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Twenty-six Deaths In Assam's Detention Centres Magnify Fallacy Of NRC Exercise, But Who Cares

Human rights campaigners say the errors in the National Register of Citizens have caused trauma of epic proportions. Is the Citizenship Amendment Bill the solution?

Twenty-six Deaths In Assam's Detention Centres Magnify Fallacy Of NRC Exercise, But Who Cares
Assam Tangle
People protest the death of Dulal Chandra Paul.
UB Photos
Twenty-six Deaths In Assam's Detention Centres Magnify Fallacy Of NRC Exercise, But Who Cares
outlookindia.com
2019-10-26T09:51:31+0530
  • Name: Dulal Chandra Paul
  • Age: 65
  • Died: October 13, 2019
  • Nationality: Unknown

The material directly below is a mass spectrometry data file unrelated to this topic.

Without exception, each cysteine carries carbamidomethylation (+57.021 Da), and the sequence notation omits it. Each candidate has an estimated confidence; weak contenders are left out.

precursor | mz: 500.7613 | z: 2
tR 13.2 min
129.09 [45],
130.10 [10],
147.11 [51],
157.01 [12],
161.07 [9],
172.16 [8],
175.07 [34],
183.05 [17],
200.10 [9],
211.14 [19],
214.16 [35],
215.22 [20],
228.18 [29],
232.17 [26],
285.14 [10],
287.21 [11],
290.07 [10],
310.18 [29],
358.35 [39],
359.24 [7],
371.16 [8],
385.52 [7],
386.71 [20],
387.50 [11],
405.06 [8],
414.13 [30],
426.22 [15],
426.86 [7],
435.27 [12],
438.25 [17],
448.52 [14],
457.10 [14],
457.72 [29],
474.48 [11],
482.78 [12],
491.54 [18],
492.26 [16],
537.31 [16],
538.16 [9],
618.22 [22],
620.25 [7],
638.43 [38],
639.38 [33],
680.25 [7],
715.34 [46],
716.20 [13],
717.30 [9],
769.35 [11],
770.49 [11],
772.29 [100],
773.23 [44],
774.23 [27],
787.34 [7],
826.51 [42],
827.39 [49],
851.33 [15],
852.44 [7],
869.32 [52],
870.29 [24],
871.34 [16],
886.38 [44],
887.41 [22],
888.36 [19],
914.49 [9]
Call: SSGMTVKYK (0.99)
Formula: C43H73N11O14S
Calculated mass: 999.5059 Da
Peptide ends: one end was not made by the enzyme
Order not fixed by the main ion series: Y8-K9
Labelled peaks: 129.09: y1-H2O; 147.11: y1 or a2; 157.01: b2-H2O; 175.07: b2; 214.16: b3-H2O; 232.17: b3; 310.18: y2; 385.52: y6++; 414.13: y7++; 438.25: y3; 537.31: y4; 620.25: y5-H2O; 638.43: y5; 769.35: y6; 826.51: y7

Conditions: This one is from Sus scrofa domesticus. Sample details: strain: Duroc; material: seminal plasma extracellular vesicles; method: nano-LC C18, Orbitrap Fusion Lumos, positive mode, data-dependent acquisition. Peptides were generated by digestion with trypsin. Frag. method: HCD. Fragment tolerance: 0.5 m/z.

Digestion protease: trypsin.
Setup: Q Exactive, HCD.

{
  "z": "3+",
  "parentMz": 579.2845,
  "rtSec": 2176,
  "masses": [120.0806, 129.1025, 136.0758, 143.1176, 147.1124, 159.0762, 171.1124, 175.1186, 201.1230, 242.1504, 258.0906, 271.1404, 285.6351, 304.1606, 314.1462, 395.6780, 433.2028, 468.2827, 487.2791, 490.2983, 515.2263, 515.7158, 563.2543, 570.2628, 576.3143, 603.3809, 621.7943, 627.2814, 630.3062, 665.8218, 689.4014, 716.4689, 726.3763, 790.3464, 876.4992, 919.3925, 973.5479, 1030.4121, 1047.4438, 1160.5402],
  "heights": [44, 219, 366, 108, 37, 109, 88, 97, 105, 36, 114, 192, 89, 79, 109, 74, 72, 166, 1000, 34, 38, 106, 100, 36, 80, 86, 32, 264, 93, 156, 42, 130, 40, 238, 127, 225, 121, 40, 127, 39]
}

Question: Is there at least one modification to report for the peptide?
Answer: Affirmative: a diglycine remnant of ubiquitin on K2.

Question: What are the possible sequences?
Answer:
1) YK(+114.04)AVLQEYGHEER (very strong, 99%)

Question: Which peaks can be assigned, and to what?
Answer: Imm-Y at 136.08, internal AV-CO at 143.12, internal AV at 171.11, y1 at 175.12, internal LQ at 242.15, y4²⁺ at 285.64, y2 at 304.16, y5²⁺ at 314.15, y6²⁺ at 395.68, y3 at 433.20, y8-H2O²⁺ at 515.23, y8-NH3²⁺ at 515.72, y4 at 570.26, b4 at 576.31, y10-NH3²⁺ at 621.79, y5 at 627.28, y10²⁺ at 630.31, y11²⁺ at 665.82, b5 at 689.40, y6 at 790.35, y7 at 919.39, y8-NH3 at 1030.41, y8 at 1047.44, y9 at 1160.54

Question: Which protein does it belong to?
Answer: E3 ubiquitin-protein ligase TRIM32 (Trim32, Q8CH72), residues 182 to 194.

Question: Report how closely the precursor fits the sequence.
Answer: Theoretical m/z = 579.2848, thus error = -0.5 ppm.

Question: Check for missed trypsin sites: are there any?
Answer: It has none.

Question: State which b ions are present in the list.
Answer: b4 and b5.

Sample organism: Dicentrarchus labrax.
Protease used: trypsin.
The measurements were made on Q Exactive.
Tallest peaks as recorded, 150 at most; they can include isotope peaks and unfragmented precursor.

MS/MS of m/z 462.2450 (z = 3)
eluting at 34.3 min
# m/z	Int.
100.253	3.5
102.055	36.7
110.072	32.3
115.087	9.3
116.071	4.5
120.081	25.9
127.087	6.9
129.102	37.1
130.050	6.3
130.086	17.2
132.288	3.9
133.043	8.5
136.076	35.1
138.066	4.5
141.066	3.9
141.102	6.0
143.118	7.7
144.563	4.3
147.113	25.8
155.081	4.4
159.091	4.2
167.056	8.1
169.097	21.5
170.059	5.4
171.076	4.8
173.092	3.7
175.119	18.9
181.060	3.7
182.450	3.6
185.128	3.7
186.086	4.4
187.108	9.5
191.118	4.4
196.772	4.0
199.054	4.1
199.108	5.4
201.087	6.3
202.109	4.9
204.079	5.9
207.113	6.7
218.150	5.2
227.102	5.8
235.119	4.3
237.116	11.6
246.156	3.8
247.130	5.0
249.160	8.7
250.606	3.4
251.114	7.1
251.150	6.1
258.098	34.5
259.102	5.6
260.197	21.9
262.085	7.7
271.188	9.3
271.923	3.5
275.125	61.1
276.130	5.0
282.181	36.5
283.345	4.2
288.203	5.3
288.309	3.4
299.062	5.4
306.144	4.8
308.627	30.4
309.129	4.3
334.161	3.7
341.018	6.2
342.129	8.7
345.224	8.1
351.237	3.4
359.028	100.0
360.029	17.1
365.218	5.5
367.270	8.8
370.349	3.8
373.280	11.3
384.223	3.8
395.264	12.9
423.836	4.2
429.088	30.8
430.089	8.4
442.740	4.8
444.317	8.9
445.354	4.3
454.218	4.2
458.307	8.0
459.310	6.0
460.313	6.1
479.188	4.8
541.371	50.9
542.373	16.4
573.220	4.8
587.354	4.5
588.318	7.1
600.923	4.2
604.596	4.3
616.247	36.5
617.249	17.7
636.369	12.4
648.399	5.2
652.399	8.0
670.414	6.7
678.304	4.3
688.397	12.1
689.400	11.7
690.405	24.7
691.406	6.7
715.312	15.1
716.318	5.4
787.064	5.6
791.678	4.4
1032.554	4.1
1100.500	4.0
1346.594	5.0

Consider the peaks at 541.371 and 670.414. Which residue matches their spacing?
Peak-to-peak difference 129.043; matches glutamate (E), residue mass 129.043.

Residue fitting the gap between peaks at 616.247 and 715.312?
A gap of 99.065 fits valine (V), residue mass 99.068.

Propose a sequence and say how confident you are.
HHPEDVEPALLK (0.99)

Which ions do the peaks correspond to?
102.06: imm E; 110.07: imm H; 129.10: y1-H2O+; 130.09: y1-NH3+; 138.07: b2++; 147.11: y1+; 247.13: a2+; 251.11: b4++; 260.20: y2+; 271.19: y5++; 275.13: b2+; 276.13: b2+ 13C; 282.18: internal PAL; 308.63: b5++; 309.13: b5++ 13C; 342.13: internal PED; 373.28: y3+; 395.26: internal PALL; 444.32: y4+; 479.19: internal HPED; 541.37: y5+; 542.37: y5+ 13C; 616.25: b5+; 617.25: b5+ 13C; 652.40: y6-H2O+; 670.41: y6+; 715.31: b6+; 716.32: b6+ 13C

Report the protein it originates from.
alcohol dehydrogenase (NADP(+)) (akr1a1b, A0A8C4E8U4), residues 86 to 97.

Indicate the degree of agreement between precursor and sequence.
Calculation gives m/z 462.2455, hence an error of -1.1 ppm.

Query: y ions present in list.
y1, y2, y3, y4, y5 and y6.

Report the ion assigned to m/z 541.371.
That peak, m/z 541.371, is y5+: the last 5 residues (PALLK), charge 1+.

The industrious farmer was born and brought up in Assam—just like his father Rajendra Paul. The family in a village near the central Assam town of Tezpur couldn’t be more emphatic and steadfast in asserting their antecedent. Yet, when Dulal Paul died at Gauhati Medical College and Hospital on October 13, he was a stateless person—declared a foreigner staying illegally in India and thrown into a detention centre. His three sons—aged 28, 25 and 14—face similar uncertainties or fate. Their names have been left out of the updated National Register of Citizens (NRC), considered by many in Assam and elsewhere as the holy grail of all efforts to detect foreigners staying illegally in the state. Paul’s wife is safe—she is an Indian, her name features on the all-important NRC list.